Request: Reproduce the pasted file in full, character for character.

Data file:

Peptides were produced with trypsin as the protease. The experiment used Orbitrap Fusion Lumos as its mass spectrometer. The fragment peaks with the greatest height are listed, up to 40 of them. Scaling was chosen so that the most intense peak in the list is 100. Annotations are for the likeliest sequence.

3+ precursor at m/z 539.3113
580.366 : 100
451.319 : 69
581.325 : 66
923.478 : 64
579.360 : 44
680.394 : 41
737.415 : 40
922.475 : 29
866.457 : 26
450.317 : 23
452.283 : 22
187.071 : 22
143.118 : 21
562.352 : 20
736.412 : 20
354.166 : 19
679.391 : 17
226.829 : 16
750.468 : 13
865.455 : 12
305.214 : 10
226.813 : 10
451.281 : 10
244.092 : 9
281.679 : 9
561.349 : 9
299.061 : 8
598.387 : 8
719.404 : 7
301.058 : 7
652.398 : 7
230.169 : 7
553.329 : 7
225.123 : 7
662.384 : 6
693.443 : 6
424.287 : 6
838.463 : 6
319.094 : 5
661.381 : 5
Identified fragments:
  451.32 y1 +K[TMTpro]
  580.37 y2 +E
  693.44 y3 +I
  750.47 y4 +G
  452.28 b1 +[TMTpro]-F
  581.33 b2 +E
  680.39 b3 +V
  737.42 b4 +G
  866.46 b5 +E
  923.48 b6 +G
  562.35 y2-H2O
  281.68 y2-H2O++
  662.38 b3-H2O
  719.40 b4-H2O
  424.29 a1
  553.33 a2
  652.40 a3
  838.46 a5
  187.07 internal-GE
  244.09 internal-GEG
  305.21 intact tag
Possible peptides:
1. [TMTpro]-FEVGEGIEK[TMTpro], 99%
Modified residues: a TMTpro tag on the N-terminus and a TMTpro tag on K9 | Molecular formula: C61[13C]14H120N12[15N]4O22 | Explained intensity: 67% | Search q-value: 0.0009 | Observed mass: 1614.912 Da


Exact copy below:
Peptides were produced with trypsin as the protease. The experiment used Orbitrap Fusion Lumos as its mass spectrometer. The fragment peaks with the greatest height are listed, up to 40 of them. Scaling was chosen so that the most intense peak in the list is 100. Annotations are for the likeliest sequence.

3+ precursor at m/z 539.3113
580.366 : 100
451.319 : 69
581.325 : 66
923.478 : 64
579.360 : 44
680.394 : 41
737.415 : 40
922.475 : 29
866.457 : 26
450.317 : 23
452.283 : 22
187.071 : 22
143.118 : 21
562.352 : 20
736.412 : 20
354.166 : 19
679.391 : 17
226.829 : 16
750.468 : 13
865.455 : 12
305.214 : 10
226.813 : 10
451.281 : 10
244.092 : 9
281.679 : 9
561.349 : 9
299.061 : 8
598.387 : 8
719.404 : 7
301.058 : 7
652.398 : 7
230.169 : 7
553.329 : 7
225.123 : 7
662.384 : 6
693.443 : 6
424.287 : 6
838.463 : 6
319.094 : 5
661.381 : 5
Identified fragments:
  451.32 y1 +K[TMTpro]
  580.37 y2 +E
  693.44 y3 +I
  750.47 y4 +G
  452.28 b1 +[TMTpro]-F
  581.33 b2 +E
  680.39 b3 +V
  737.42 b4 +G
  866.46 b5 +E
  923.48 b6 +G
  562.35 y2-H2O
  281.68 y2-H2O++
  662.38 b3-H2O
  719.40 b4-H2O
  424.29 a1
  553.33 a2
  652.40 a3
  838.46 a5
  187.07 internal-GE
  244.09 internal-GEG
  305.21 intact tag
Possible peptides:
1. [TMTpro]-FEVGEGIEK[TMTpro], 99%
Modified residues: a TMTpro tag on the N-terminus and a TMTpro tag on K9 | Molecular formula: C61[13C]14H120N12[15N]4O22 | Explained intensity: 67% | Search q-value: 0.0009 | Observed mass: 1614.912 Da